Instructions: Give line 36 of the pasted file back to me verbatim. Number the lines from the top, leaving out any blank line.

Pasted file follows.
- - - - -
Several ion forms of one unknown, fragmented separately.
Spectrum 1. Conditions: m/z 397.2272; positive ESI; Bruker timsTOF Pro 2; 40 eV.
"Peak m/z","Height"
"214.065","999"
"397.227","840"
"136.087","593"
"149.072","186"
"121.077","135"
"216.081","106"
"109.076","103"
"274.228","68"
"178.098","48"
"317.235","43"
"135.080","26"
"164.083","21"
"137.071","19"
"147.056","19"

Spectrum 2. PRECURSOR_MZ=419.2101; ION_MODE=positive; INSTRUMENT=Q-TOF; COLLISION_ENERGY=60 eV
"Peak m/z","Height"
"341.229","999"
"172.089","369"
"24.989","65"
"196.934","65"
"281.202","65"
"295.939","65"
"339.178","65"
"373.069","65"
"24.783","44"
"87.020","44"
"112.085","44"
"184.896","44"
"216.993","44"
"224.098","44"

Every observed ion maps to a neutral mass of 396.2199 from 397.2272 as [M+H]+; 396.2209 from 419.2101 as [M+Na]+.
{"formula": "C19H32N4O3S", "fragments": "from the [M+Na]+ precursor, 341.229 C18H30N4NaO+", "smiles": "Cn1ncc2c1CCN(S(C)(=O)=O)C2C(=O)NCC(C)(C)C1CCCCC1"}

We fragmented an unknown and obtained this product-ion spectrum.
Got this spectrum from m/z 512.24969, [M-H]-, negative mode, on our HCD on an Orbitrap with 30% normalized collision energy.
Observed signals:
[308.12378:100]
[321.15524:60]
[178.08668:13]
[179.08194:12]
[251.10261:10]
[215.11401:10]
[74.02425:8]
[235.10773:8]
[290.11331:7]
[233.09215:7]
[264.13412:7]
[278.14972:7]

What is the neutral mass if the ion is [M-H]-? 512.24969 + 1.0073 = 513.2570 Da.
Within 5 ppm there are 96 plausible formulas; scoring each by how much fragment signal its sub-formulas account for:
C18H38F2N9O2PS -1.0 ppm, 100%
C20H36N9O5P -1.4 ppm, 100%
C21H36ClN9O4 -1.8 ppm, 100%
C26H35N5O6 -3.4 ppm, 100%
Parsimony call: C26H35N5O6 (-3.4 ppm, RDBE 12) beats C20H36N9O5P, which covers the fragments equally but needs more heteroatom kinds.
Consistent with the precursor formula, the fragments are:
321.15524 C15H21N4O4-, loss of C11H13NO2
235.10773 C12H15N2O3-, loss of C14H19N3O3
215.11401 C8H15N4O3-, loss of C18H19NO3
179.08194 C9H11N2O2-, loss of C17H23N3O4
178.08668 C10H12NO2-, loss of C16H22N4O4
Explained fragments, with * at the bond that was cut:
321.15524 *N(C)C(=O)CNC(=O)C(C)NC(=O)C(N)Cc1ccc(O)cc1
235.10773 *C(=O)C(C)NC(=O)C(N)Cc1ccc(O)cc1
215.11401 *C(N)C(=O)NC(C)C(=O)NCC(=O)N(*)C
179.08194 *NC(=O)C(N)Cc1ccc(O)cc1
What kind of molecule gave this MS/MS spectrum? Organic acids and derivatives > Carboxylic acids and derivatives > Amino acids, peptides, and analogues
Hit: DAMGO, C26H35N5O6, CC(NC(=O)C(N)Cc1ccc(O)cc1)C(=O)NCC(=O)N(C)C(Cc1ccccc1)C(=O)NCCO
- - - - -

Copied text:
We fragmented an unknown and obtained this product-ion spectrum.